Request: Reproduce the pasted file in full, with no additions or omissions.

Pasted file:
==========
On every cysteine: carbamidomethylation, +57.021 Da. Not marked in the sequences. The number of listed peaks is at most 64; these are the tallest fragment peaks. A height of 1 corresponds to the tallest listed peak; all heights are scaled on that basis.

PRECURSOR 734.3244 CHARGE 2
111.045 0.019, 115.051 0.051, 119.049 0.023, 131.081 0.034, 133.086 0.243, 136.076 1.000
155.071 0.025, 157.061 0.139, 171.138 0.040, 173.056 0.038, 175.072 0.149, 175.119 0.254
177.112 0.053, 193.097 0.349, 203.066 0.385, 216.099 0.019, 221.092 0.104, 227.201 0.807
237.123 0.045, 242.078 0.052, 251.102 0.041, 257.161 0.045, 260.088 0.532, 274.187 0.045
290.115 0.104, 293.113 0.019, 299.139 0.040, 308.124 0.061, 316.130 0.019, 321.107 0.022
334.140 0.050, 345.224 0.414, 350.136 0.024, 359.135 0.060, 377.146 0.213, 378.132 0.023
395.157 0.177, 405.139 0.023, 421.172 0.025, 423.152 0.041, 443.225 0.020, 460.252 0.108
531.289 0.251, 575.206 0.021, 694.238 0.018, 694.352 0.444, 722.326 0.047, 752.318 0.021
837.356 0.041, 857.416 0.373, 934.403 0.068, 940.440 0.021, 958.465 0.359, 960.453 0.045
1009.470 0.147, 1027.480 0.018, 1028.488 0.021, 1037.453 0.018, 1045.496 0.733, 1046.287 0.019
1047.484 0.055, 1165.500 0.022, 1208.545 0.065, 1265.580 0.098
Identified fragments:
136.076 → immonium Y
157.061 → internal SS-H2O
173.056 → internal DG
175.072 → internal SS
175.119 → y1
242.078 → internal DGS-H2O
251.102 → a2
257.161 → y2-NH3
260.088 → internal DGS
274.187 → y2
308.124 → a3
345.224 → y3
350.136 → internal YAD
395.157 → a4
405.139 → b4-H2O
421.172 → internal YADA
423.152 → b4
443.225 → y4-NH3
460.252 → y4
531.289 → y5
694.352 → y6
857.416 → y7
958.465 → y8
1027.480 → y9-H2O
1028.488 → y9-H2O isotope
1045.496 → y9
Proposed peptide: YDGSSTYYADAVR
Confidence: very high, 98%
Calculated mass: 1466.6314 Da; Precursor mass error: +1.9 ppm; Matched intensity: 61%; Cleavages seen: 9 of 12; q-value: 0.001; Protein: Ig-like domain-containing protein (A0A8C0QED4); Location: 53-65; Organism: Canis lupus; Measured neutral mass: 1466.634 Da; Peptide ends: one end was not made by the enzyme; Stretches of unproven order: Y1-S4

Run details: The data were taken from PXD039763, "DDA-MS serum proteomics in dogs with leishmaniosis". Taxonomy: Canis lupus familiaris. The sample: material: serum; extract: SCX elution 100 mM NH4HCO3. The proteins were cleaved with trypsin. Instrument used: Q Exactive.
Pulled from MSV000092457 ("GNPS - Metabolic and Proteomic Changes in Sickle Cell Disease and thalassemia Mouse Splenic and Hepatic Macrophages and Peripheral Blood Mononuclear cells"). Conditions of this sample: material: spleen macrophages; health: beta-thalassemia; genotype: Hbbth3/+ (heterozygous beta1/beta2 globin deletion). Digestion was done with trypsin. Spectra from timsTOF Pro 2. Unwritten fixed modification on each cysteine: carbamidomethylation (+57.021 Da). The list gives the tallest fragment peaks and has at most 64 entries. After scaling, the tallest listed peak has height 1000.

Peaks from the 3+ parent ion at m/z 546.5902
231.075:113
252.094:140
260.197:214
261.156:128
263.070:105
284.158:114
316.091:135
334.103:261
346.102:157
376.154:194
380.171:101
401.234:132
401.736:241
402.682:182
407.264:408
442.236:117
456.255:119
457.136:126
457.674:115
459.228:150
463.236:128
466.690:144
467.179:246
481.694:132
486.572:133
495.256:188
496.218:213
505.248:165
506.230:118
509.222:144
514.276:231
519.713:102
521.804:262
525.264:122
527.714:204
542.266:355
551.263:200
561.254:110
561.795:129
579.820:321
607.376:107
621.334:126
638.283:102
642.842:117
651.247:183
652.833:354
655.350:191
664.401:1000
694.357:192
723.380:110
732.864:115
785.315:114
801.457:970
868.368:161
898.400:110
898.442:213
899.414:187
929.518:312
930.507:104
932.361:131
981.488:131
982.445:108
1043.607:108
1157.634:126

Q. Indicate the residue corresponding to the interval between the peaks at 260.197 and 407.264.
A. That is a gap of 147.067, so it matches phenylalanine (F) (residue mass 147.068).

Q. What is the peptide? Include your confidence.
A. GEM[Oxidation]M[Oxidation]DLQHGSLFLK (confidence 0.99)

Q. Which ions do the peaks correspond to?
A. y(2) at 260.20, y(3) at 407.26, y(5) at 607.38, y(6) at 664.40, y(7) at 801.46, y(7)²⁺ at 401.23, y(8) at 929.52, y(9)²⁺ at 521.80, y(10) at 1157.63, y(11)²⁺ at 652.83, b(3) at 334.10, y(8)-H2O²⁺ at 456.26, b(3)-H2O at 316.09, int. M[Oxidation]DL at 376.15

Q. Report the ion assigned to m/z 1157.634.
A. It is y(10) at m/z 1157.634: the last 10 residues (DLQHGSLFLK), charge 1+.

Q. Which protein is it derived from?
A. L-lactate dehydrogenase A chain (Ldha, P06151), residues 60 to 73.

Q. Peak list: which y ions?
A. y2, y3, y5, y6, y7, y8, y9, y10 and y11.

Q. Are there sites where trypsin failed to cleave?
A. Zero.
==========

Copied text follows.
On every cysteine: carbamidomethylation, +57.021 Da. Not marked in the sequences. The number of listed peaks is at most 64; these are the tallest fragment peaks. A height of 1 corresponds to the tallest listed peak; all heights are scaled on that basis.

PRECURSOR 734.3244 CHARGE 2
111.045 0.019, 115.051 0.051, 119.049 0.023, 131.081 0.034, 133.086 0.243, 136.076 1.000
155.071 0.025, 157.061 0.139, 171.138 0.040, 173.056 0.038, 175.072 0.149, 175.119 0.254
177.112 0.053, 193.097 0.349, 203.066 0.385, 216.099 0.019, 221.092 0.104, 227.201 0.807
237.123 0.045, 242.078 0.052, 251.102 0.041, 257.161 0.045, 260.088 0.532, 274.187 0.045
290.115 0.104, 293.113 0.019, 299.139 0.040, 308.124 0.061, 316.130 0.019, 321.107 0.022
334.140 0.050, 345.224 0.414, 350.136 0.024, 359.135 0.060, 377.146 0.213, 378.132 0.023
395.157 0.177, 405.139 0.023, 421.172 0.025, 423.152 0.041, 443.225 0.020, 460.252 0.108
531.289 0.251, 575.206 0.021, 694.238 0.018, 694.352 0.444, 722.326 0.047, 752.318 0.021
837.356 0.041, 857.416 0.373, 934.403 0.068, 940.440 0.021, 958.465 0.359, 960.453 0.045
1009.470 0.147, 1027.480 0.018, 1028.488 0.021, 1037.453 0.018, 1045.496 0.733, 1046.287 0.019
1047.484 0.055, 1165.500 0.022, 1208.545 0.065, 1265.580 0.098
Identified fragments:
136.076 → immonium Y
157.061 → internal SS-H2O
173.056 → internal DG
175.072 → internal SS
175.119 → y1
242.078 → internal DGS-H2O
251.102 → a2
257.161 → y2-NH3
260.088 → internal DGS
274.187 → y2
308.124 → a3
345.224 → y3
350.136 → internal YAD
395.157 → a4
405.139 → b4-H2O
421.172 → internal YADA
423.152 → b4
443.225 → y4-NH3
460.252 → y4
531.289 → y5
694.352 → y6
857.416 → y7
958.465 → y8
1027.480 → y9-H2O
1028.488 → y9-H2O isotope
1045.496 → y9
Proposed peptide: YDGSSTYYADAVR
Confidence: very high, 98%
Calculated mass: 1466.6314 Da; Precursor mass error: +1.9 ppm; Matched intensity: 61%; Cleavages seen: 9 of 12; q-value: 0.001; Protein: Ig-like domain-containing protein (A0A8C0QED4); Location: 53-65; Organism: Canis lupus; Measured neutral mass: 1466.634 Da; Peptide ends: one end was not made by the enzyme; Stretches of unproven order: Y1-S4

Run details: The data were taken from PXD039763, "DDA-MS serum proteomics in dogs with leishmaniosis". Taxonomy: Canis lupus familiaris. The sample: material: serum; extract: SCX elution 100 mM NH4HCO3. The proteins were cleaved with trypsin. Instrument used: Q Exactive.
Pulled from MSV000092457 ("GNPS - Metabolic and Proteomic Changes in Sickle Cell Disease and thalassemia Mouse Splenic and Hepatic Macrophages and Peripheral Blood Mononuclear cells"). Conditions of this sample: material: spleen macrophages; health: beta-thalassemia; genotype: Hbbth3/+ (heterozygous beta1/beta2 globin deletion). Digestion was done with trypsin. Spectra from timsTOF Pro 2. Unwritten fixed modification on each cysteine: carbamidomethylation (+57.021 Da). The list gives the tallest fragment peaks and has at most 64 entries. After scaling, the tallest listed peak has height 1000.

Peaks from the 3+ parent ion at m/z 546.5902
231.075:113
252.094:140
260.197:214
261.156:128
263.070:105
284.158:114
316.091:135
334.103:261
346.102:157
376.154:194
380.171:101
401.234:132
401.736:241
402.682:182
407.264:408
442.236:117
456.255:119
457.136:126
457.674:115
459.228:150
463.236:128
466.690:144
467.179:246
481.694:132
486.572:133
495.256:188
496.218:213
505.248:165
506.230:118
509.222:144
514.276:231
519.713:102
521.804:262
525.264:122
527.714:204
542.266:355
551.263:200
561.254:110
561.795:129
579.820:321
607.376:107
621.334:126
638.283:102
642.842:117
651.247:183
652.833:354
655.350:191
664.401:1000
694.357:192
723.380:110
732.864:115
785.315:114
801.457:970
868.368:161
898.400:110
898.442:213
899.414:187
929.518:312
930.507:104
932.361:131
981.488:131
982.445:108
1043.607:108
1157.634:126

Q. Indicate the residue corresponding to the interval between the peaks at 260.197 and 407.264.
A. That is a gap of 147.067, so it matches phenylalanine (F) (residue mass 147.068).

Q. What is the peptide? Include your confidence.
A. GEM[Oxidation]M[Oxidation]DLQHGSLFLK (confidence 0.99)

Q. Which ions do the peaks correspond to?
A. y(2) at 260.20, y(3) at 407.26, y(5) at 607.38, y(6) at 664.40, y(7) at 801.46, y(7)²⁺ at 401.23, y(8) at 929.52, y(9)²⁺ at 521.80, y(10) at 1157.63, y(11)²⁺ at 652.83, b(3) at 334.10, y(8)-H2O²⁺ at 456.26, b(3)-H2O at 316.09, int. M[Oxidation]DL at 376.15

Q. Report the ion assigned to m/z 1157.634.
A. It is y(10) at m/z 1157.634: the last 10 residues (DLQHGSLFLK), charge 1+.

Q. Which protein is it derived from?
A. L-lactate dehydrogenase A chain (Ldha, P06151), residues 60 to 73.

Q. Peak list: which y ions?
A. y2, y3, y5, y6, y7, y8, y9, y10 and y11.

Q. Are there sites where trypsin failed to cleave?
A. Zero.